have patience and indulgence toward the people…

us-flag-21-apr-2017

 

This is what you shall do…

 

 

This is what you shall do


by Walt Whitman
“This is what you shall do; Love the earth and sun and the animals, despise riches, give alms to every one that asks, stand up for the stupid and crazy, devote your income and labor to others, hate tyrants, argue not concerning God, have patience and indulgence toward the people, take off your hat to nothing known or unknown or to any man or number of men, go freely with powerful uneducated persons and with the young and with the mothers of families, read these leaves in the open air every season of every year of your life, re-examine all you have been told at school or church or in any book, dismiss whatever insults your own soul, and your very flesh shall be a great poem and have the richest fluency not only in its words but in the silent lines of its lips and face and between the lashes of your eyes and in every motion and joint of your body.”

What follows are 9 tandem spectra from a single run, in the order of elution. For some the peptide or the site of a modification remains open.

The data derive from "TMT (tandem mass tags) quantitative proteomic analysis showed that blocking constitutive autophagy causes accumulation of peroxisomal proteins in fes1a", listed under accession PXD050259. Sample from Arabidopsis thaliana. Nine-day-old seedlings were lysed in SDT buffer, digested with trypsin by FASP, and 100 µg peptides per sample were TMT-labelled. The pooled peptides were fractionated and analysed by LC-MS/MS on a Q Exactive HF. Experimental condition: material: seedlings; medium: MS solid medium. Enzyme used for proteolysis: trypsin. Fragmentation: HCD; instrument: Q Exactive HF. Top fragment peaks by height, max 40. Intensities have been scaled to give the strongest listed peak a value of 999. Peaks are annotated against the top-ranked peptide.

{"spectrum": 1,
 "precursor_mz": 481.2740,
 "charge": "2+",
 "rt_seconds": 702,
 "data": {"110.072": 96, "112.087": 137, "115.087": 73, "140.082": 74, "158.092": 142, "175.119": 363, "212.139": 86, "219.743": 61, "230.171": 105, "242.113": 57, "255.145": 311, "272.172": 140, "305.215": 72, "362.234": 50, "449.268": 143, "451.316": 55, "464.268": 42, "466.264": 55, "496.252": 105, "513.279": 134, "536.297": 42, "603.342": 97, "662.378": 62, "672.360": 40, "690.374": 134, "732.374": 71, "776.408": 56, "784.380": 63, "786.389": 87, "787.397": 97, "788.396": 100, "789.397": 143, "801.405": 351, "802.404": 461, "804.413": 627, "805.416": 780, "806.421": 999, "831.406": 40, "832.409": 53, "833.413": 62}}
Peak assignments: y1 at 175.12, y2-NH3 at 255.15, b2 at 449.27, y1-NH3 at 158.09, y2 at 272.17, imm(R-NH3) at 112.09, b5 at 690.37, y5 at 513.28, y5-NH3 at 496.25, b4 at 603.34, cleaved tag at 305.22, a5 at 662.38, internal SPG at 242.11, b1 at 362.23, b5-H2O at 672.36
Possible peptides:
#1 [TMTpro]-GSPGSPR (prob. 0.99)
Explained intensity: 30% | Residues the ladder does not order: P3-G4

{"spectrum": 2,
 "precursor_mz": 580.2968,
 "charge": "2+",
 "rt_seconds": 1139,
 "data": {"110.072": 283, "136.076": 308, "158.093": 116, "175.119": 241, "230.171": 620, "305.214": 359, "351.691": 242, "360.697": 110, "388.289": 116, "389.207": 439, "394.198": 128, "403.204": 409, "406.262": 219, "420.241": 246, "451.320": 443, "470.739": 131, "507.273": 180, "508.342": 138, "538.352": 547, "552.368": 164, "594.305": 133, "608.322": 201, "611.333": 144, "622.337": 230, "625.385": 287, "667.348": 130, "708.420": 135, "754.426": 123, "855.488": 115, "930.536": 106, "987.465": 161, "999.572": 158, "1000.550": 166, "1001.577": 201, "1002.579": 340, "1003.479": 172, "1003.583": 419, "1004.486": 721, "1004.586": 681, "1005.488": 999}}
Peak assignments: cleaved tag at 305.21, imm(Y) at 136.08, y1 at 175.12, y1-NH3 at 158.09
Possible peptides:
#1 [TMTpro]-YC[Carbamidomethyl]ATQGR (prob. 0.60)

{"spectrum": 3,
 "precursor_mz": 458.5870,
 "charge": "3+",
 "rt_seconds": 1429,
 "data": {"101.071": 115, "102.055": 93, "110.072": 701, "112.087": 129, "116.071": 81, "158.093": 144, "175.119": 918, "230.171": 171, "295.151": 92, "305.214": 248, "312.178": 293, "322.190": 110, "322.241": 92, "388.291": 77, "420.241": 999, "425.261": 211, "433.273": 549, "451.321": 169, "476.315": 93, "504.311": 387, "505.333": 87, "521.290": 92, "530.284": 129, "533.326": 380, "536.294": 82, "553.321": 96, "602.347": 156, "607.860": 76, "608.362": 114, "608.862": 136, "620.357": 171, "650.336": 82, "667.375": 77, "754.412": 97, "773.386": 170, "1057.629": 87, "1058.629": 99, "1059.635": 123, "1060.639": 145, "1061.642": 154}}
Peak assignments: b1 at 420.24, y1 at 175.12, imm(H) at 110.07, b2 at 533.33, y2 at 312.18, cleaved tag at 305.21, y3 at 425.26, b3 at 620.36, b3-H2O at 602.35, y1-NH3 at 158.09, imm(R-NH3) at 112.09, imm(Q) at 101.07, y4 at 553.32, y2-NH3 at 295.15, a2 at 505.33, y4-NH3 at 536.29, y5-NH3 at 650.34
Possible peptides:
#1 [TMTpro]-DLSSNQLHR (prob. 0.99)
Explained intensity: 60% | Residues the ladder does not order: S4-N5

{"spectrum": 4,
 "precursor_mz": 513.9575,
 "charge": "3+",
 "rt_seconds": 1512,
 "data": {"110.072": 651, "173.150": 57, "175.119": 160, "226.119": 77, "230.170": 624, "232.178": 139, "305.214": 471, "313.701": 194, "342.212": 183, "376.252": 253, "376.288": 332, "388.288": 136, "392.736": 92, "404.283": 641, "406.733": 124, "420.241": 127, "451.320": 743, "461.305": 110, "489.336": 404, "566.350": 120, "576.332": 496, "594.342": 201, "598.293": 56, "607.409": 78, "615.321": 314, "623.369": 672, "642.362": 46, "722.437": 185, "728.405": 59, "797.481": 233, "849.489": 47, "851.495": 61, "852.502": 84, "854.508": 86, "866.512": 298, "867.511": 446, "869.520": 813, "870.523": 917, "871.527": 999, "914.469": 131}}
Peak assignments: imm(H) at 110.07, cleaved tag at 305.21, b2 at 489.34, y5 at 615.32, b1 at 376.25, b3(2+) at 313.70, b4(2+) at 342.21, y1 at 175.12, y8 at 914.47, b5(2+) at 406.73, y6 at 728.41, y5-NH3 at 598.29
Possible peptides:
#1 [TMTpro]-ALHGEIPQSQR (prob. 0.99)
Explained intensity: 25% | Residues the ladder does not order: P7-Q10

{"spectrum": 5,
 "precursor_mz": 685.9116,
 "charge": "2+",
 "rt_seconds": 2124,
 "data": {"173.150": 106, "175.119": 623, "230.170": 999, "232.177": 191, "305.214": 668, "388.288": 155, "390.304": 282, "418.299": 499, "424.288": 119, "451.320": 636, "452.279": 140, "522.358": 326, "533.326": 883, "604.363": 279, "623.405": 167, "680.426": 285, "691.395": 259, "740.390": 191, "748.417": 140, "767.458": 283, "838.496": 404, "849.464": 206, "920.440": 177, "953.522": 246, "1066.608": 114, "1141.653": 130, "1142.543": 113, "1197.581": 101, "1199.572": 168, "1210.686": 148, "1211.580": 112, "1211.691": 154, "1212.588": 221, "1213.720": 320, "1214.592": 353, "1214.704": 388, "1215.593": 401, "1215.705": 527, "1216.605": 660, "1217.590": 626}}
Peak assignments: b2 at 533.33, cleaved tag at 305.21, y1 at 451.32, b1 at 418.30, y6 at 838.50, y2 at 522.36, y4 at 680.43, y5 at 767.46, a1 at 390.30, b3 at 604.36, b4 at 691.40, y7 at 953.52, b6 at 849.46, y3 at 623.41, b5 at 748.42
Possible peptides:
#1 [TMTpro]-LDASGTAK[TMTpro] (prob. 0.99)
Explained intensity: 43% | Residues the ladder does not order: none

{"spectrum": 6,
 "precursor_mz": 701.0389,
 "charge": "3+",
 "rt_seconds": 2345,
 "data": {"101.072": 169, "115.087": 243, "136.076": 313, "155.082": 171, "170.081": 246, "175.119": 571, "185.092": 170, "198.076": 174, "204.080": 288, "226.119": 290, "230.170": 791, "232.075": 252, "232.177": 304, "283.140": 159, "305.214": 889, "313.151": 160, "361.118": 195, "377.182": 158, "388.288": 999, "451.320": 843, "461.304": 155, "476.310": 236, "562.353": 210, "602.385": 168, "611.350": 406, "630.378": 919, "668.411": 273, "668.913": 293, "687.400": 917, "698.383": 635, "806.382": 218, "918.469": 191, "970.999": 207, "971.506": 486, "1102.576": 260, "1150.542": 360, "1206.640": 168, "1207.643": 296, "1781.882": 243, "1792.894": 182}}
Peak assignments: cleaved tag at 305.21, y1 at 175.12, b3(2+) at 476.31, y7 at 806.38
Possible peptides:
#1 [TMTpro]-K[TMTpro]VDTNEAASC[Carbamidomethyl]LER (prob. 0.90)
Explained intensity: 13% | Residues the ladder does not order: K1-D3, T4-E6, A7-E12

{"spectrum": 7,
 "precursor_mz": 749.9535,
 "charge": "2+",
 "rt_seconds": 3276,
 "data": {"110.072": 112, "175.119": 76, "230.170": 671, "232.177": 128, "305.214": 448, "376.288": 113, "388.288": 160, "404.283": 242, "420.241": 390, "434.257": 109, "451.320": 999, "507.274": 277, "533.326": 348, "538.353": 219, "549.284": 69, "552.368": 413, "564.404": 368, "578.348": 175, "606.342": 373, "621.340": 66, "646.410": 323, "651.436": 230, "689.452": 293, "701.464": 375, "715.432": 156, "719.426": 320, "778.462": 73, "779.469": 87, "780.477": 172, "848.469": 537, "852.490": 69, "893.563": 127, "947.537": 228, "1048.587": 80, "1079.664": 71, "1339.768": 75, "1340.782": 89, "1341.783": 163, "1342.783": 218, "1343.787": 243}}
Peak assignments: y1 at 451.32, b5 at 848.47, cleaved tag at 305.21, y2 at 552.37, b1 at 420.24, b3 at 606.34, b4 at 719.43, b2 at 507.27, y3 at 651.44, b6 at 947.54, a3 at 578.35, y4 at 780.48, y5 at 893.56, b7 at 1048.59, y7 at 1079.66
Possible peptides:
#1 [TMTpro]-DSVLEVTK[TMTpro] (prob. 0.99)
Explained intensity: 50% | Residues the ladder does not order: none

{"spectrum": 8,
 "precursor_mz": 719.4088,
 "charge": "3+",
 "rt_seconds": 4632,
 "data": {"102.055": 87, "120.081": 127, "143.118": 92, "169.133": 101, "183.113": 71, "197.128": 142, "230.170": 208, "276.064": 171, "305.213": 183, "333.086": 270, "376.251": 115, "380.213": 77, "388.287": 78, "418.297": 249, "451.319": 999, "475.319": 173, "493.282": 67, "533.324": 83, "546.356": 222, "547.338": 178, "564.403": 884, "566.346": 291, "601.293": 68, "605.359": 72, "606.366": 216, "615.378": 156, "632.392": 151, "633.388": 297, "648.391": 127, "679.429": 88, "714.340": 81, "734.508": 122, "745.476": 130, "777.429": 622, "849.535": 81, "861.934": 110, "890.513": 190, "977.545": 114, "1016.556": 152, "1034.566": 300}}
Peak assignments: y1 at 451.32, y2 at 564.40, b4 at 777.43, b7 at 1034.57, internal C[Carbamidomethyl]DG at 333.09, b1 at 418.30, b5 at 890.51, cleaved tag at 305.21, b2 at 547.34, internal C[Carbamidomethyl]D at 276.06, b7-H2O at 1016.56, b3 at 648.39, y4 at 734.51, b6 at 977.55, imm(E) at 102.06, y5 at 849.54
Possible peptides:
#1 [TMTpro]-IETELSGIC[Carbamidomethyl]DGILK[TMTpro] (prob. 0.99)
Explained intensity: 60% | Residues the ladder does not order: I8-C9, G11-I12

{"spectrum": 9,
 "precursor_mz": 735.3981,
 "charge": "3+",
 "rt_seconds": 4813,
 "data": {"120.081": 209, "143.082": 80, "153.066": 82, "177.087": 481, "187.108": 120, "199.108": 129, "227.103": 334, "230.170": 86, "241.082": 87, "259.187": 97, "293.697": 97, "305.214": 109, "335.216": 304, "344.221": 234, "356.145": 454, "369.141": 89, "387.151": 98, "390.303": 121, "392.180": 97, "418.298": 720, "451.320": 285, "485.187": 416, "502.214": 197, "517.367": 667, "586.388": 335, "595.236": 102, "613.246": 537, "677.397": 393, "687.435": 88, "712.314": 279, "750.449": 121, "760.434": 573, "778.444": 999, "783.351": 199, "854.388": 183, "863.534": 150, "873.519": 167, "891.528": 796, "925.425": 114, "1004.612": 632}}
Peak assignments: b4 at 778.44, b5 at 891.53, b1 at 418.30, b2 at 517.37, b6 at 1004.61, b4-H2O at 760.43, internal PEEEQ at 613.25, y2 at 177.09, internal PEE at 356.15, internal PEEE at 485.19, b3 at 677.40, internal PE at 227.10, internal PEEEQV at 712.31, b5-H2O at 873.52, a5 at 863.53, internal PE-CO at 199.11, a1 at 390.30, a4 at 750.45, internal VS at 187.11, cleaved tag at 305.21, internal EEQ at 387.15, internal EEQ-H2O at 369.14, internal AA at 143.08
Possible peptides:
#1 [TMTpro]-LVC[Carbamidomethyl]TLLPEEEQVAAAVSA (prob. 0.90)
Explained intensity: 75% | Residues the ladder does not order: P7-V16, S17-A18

“This is what you shall do…” by Walt Whitman, from the preface of Leaves of Grass. Public domain.
Jefferson turned down a request to appear at the 50th anniversary celebration in Washington, D.C.; it was the last letter he ever wrote, and in it he expressed his hope for the Declaration of Independence:
“May it be to the world, what I believe it will be … the signal of arousing men to burst the chains … and to assume the blessings and security of self-government. […] All eyes are opened, or opening, to the rights of man. … For ourselves, let the annual return of this day forever refresh our recollections of these rights, and an undiminished devotion to them.”

Leave a Reply

Fill in your details below or click an icon to log in:

WordPress.com Logo

You are commenting using your WordPress.com account. Log Out /  Change )

Twitter picture

You are commenting using your Twitter account. Log Out /  Change )

Facebook photo

You are commenting using your Facebook account. Log Out /  Change )

Connecting to %s

%d bloggers like this: